Mobile Performance - Why Measuring Network Is Not Enough
October 01, 2014

Amichai Nitsan
HP Software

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Why isn’t it enough to simply measure network performance? In this post, I will try to explain how UI response time is different than network performance.

Let's say you own a mobile application for hotel reservations. This is a highly competitive market, and you are trying to achieve the best user experience and make your application as fast as possible.

Processing Time

When a user enters their selection for hotel search, the application contacts the server and asks for the relevant search results. For efficiency, the server sends the results in a very efficient and compact format.
When the application receives the data, it has to process it.

First, it might need to decompress the data.

Secondly, the hotel’s list has to be sorted per user preferences. If hotel images are also displayed, the images must be opened and displayed. This processing takes time. And sometimes, it takes a lot of time.

The processing time also varies depending on the device. When the display is larger (as it is on tablets), your app needs to process more items because more items are visible. It also takes longer on weaker CPU devices. Each user experiences the performance differently, even if network time is the same.

Simply put, UI Response Time is the time elapsed from when the user clicks the hotel search button until the screen is loaded with the search results. No more, no less. This is the time you want to see in your monitoring tool.

Background Operations

Suppose your hotel search application has a great feature – once every ten minutes, it contacts a few external servers for price alerts. This is a background process – it will happen regardless of what the user is doing with the application.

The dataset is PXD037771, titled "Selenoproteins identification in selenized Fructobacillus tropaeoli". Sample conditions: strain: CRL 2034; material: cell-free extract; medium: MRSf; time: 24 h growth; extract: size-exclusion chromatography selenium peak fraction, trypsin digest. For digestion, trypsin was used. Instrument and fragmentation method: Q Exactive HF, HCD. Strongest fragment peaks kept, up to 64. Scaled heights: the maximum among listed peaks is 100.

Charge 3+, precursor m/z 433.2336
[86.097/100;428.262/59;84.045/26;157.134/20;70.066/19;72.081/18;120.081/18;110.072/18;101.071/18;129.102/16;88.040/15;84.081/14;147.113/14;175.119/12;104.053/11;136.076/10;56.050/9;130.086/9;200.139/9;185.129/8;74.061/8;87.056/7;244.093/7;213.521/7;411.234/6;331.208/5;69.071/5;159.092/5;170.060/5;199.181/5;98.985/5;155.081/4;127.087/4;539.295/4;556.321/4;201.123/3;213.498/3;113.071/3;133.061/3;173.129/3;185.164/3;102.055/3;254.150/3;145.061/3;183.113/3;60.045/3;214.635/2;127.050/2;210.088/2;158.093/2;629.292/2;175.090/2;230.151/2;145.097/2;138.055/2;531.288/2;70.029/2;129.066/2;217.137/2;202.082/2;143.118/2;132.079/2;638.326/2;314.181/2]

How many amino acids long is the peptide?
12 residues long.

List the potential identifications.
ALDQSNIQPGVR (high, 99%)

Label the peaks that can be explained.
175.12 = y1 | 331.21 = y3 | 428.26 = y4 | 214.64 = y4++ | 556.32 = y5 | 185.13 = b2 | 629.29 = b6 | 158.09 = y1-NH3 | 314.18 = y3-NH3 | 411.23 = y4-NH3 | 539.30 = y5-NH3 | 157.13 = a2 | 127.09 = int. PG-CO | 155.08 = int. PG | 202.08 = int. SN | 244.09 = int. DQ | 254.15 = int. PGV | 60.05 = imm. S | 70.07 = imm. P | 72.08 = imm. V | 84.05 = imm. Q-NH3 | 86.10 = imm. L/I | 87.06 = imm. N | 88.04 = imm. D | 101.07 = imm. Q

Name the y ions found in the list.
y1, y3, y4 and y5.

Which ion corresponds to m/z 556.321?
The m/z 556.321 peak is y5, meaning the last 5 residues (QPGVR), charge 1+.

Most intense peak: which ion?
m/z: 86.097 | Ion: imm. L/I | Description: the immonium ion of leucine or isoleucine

Most importantly – these network operations don’t affect user experience at all! When you try to prioritize your work according to the monitoring results, it is very important to distinguish between these operations, and give them lower priority than operations that actually impact user experience.

Out-Of-Screen Content

Here’s another trick your developers are using to improve user experience: when a search request is sent, only part of the data is retrieved from the server. Usually it is just enough data to fully occupy the screen, and a little bit more (for scrolling).

But what about the rest of the data? In the old days of Web 1.0, a long list of results was divided into pages, with “next” and “previous” buttons to navigate between them. More modern applications are using a different approach – they will continue to fetch the rest of the search results in the background, allowing the user to interact with what they already see on the screen. This is probably one of the biggest benefits of Web 2.0.

Measuring the UI response times of such actions is very tricky. The reported time should be from the user’s perspective – meaning the report has to ignore network operations that don’t result directly in screen rendering. If the user selects one of the hotels for details, the results of those out-of-screen operations have no effect on the UI response time.

Look for a tool that will monitor your mobile application’s real user experience - and more specifically user-perceived UI response time.

Amichai Nitsan is a Senior Architect at HP Software.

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